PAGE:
Company to test obesity/smoking pill for heart disease


Tuesday, November 9th 2004, 12:01 pm
By: News On 6


LAS VEGAS (AP) _ Not content with having a drug that might merely fight obesity and smoking, the company developing this eagerly anticipated pill will soon launch studies to see if it can treat and prevent clogged arteries and heart disease.

The reason the drug looks promising is that even the one-third of people who didn't lose weight on rimonabant, or Acomplia, still had improvements in cholesterol and other heart-disease risk factors, said Dr. Douglas Greene, vice president for corporate and regulatory affairs for Sanofi-Aventis, the French company developing the drug.

He also gave the first details on its safety and side effects, including the one major concern to emerge so far: a doubled risk of depression.

``We're trying to get the information forward without hyping or frightening people,'' Greene said. But he said the company considers the drug one of those ``once-in-a-decade'' developments that offer a radically new way to treat a variety of diseases.

Greene discussed the drug Sunday at a meeting of the North American Association for the Study of Obesity and in an interview afterward.

Acomplia has generated unusual excitement because it attacks obesity and possibly other addictive behavior in a novel way _ by blocking a pleasure center in the brain. People on the drug eat less.

At a meeting of heart specialists last week, doctors reported that the drug helped obese people lose an average of 19 pounds and keep it off for two years, longer than any other diet drug has been able to do. A previous study showed it could help smokers kick the habit.

The company is aiming to seek Food and Drug Administration approval in April to sell Acomplia for dieters and smokers. But Greene said Sanofi also might seek labeling saying it can be used to prevent metabolic syndrome _ a collection of problems including big waistlines, high cholesterol and high blood sugar that are known to put people at high risk of heart disease.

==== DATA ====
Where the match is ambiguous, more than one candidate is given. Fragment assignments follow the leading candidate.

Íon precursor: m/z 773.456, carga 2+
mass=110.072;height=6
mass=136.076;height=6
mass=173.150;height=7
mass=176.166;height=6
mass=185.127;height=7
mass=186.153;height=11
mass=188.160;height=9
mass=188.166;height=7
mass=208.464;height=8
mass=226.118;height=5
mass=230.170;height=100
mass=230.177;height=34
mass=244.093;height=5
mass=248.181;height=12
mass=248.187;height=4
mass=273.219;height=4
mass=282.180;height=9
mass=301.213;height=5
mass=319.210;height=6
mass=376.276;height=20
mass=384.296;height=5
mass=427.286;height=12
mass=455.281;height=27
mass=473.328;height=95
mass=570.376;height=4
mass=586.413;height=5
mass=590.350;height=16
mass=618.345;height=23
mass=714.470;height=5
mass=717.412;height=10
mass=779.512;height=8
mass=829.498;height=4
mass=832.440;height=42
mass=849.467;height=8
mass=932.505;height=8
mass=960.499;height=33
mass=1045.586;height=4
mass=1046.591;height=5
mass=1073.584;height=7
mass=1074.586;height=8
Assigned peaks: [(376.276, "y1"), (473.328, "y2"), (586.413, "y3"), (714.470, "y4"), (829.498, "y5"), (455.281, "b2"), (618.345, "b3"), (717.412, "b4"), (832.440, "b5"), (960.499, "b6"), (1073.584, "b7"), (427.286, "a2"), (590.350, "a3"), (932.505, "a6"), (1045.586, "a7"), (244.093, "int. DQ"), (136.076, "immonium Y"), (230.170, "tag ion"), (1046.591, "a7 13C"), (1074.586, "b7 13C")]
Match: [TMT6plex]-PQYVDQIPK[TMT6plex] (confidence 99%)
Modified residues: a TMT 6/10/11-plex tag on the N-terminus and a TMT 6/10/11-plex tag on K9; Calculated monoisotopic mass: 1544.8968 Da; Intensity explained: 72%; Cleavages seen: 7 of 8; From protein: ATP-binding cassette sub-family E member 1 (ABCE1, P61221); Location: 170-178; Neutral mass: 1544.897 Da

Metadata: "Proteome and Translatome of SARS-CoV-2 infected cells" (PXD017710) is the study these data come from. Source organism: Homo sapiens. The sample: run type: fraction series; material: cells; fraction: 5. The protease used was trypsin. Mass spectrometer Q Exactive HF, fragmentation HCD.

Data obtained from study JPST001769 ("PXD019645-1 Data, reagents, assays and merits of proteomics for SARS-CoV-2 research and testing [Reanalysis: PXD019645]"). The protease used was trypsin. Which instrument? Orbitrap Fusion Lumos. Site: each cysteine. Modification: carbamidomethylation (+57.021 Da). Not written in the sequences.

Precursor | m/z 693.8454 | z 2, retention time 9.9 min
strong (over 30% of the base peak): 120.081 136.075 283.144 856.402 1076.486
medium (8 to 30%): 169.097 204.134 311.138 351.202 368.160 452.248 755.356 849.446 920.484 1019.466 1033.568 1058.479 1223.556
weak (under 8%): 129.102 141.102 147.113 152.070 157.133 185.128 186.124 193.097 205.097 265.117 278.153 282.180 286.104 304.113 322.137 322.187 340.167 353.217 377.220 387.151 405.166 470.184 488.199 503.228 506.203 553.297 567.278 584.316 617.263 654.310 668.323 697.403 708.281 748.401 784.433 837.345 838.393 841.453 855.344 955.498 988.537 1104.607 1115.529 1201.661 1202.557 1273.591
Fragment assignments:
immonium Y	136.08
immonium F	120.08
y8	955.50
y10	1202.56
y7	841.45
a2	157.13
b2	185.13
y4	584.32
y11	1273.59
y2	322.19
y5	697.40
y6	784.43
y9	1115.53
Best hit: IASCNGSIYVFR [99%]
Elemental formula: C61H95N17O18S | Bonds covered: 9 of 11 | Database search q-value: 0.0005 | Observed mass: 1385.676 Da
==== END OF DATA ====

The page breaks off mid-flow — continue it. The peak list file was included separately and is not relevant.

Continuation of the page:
If so, it would be the first drug marketed that way.

Studies involving 5,560 obese people found that those on the optimal dose of Acomplia had improvements in cholesterol, the type and amount of fat particles in their blood, and levels of key proteins involved in inflammation, which can cause artery blockages.

Sanofi soon plans to start two studies of the drug in obese smokers with blood-fat abnormalities to see if Acomplia can slow or prevent the buildup of blockages. One will involve people getting an angiogram to open a clogged artery. Researchers will choose a smaller artery that is not being treated and measure changes in the amount of blockage over time on the drug.

As for side effects, Greene repeated what doctors said at the heart meeting last week _ that patients on the drug had scored no different on three separate and widely used measures of anxiety and depression than people getting fake pills.

However, 2.9 percent (63 out of 2,164) on the optimal dose of the drug had to drop out of the study because they developed depression, compared with only 1.5 percent (19 out of 1,254) of those given fake pills.

``Perhaps we've uncovered some latent cases of depression. Perhaps people who are depressed treat their depression by eating. We're in the process of figuring all that out,'' Greene said.

However, a host of other measures of mood actually improved on the drug, according to quality-of-life information from one study involving about 1,000 obese people. They reported better self-esteem, happiness with their sex lives, ability to work and ability to resist food cravings, and less distress when out in public.

Overall, 5.6 percent of people who took the optimal dose of Acomplia developed side effects serious enough to make them drop out of the study compared with 4.1 percent of those on fake pills.

Four deaths occurred _ one on the optimal dose, two on a low dose now considered ineffective, and one in the group who took fake pills. One death was due to a car accident and another to a gunshot wound, Greene said. He could not recall the reasons for the other two.

None were considered treatment-related, in that the FDA did not request any more information or modification of the study based on their occurrence, he said.